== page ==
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I am new to Ruby. I have written a solution in Java

public boolean checkOrder(String input) {
        boolean x = false;
        for (int i = 0; i < input.length() - 1; i++) {
            if (input.charAt(i) < input.charAt(i + 1) || input.charAt(i) == input.charAt(i + 1)) {
                x = true;
            } else {
                return false;
        return x;


I want to do the same in ruby how can I convert the same into ruby. Thanks.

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What does the method do? –  mpora May 2 '13 at 15:26
check if a string is in alphabetical order or not. –  wali May 2 '13 at 15:27
Explain, in plain words, what is the method supposed to do? Also, what did you tried? –  Simone Carletti May 2 '13 at 15:27

3 Answers 3

up vote 8 down vote accepted
def checkOrder(input)
  input.chars.sort == input.chars.to_a
share|improve this answer
Thanks for the response. What I'm trying to do is to map each line of Java code to Ruby so that I could understand. –  wali May 2 '13 at 15:30
@wali Why do that when it takes one line of Ruby? –  squiguy May 2 '13 at 15:31
I know java and trying to learn Ruby from web resources whenever I try to translate it to ruby I get stuck. –  wali May 2 '13 at 15:36
@wali Translating line for line from on language to another is a bad idea. Ruby is vastly different from Java and so, by this simple example here you can see there are no direct mappings there. You're best to drop Java and apply language basics (understand memory, conditionals, loop structures) to Ruby instead of trying to write Ruby like it were Java. –  Brandon Buck May 2 '13 at 15:43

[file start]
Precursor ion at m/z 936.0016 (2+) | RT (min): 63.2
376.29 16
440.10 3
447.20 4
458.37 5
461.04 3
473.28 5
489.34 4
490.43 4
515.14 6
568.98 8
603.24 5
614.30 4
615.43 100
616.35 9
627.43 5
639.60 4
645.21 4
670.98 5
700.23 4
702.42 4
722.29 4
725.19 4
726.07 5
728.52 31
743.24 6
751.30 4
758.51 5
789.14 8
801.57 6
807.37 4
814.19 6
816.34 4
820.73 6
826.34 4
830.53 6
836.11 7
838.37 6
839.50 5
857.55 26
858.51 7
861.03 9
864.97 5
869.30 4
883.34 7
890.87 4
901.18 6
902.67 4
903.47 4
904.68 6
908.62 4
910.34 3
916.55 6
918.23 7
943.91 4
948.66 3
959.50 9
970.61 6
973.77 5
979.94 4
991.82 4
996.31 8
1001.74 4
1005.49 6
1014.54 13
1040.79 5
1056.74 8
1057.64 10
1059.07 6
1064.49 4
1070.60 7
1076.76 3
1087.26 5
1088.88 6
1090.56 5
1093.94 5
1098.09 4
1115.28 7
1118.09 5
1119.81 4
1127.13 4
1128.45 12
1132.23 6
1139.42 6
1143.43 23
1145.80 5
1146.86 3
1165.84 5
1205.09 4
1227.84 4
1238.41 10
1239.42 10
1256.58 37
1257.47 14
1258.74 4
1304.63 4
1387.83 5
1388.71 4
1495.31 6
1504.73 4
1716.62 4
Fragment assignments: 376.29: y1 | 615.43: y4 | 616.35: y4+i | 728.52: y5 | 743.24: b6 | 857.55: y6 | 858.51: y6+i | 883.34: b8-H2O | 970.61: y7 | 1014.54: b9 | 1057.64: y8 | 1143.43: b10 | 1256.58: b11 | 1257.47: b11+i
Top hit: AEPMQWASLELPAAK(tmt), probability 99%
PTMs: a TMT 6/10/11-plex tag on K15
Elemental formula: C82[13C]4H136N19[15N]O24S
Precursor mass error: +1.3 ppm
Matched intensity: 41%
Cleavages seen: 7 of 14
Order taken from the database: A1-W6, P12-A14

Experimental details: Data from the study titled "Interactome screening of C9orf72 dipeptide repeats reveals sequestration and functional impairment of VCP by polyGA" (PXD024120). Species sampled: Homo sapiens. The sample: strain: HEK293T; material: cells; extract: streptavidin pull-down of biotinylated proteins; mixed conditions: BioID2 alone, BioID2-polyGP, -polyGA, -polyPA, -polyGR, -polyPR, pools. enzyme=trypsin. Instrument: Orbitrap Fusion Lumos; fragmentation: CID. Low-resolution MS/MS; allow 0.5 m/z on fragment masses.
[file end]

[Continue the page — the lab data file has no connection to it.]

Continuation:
Variation of Sam's answer, in case you ever want this as a String method:

class String
  def sorted?
    self.chars.sort == self.chars.to_a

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self is the implicit receiver anyway. No need to mention it. –  Jörg W Mittag May 2 '13 at 19:00
+1. Adding self is a (bad?) habit I picked up. Due to things like self[:foo], where you can't do without it... :-) –  Denis de Bernardy May 3 '13 at 8:03

As requested:

def checkOrder(input)
  x = false
  (input.length-1).times do |i|
    if input[i] < input[i+1] or input[i] == input[i+1]
      x = true
      return false
share|improve this answer
Alternately, you can say "for i in 0..input.length-1" instead of "input.length.times do |i|" –  Sam Ruby May 2 '13 at 15:41
This returns true always. –  wali May 2 '13 at 15:43
There is no need for the last line to be an explicit return, but it shouldn't be returned from within the times block either. –  Brandon Buck May 2 '13 at 15:44
Sam, I think you want (input.length - 1).times and your second return x needs to move down a line. –  vacawama May 2 '13 at 15:46
vacawama and izuriel: good catches. Fixed –  Sam Ruby May 2 '13 at 15:49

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